3. Gardens by the Bay, Singapore, Singapore 

Gardens by the Bay, Singapore
Gardens by the Bay, Singapore. Image credit: Shutterstock

When the idea for Gardens by the Bay was forming, the vision was to create 'a city in a garden’.

This horticultural haven not only boosts tourism but also enhances the quality of life for those living and working in Singapore.  

Attractions range from the fantastical Floral Fantasy to the awe-inspiring OCBC Skyway.  

Gardens by the Bay also feature the iconic Supertree Observatory. It provides the perfect opportunity to get some movement in while taking in the surrounding beauty of the Marina Bay area. 

The project results from the combined efforts of architects and structural and civil engineers, including Grant Associates,WilkinsonEyre and Atelier One, who developed the 136m walkway connecting the trees in the Supertree Grove.  

You can also enjoy a  digital experience about climate change from the air-conditioned comfort of the indoor viewing space or hop outside and snap some scenic shots.  

4. Dubai Miracle Garden, Dubai, UAE  

Dubai Miracle Gardens
Dubai Miracle Gardens, Dubai, UAE. Image credit: Shutterstock

Dubai Miracle Garden is a floral wonderland built in the heart of a desert.  

Despite maintaining an incredible 150 million flowers, the garden saves resources by using an innovative underground watering system.  

By recycling wastewater, the system saves up to 75% of water and energy.  

Akar Landscaping and Agricultural Company were responsible for shaping the initial design of the miracle garden. 

Once the first phase was complete, they expanded the garden by 70%, and added a multistorey car park, floral clock, butterfly garden, retail stores and mosques.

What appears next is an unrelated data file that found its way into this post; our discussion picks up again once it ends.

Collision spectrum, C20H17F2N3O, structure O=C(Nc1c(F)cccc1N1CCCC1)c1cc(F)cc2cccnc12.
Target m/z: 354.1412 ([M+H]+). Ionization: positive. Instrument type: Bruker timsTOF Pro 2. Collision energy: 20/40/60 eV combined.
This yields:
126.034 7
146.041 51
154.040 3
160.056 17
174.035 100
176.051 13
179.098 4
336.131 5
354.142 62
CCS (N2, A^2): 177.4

Visitors can admire floral copies of some of UAE’s most famous structures, including the Burj Khalifa and Emirates Airbus A380.  

Spanning 72,000 square metres, Dubai’s miracle garden allows you to get active in the stunning surroundings of the world’s largest natural flower garden. 

5. The Queen Elizabeth Olympic Park, London   

Queen Elizabeth Olympic Park, London
Queen Elizabeth Olympic Park, London, UK. Image credit: Shutterstock

In 2012, London was abuzz with excitement ahead of the United Kingdom hosting the Olympic and Paralympic games.  

A once-in-a-lifetime ‘mega project,’ 80,000 construction workers brought this spectacle to life.  

But transforming part of London’s Stratford into an Olympic Park was no easy feat. Civil engineers were involved every step of the way, from ensuring nearby homes were protected from flooding to building 30 new bridges to enhance connectivity and allow for better traffic control.  

Queen Elizabeth Olympic Park is now a venue for arts and entertainment, but it also boasts an impressive 226 hectares of green space.  

It serves as a living laboratory where students study the impact of climate change on biodiversity and planet species.  

It’s the perfect place for locals and tourists to get active and explore nature.  

Mental Health Matters

Movement is just one of the ways you can support your mental wellbeing and manage stress and anxiety. Learn about other ways to support mental health .

Read more

  • Jessica Beasley, communications executive at ICE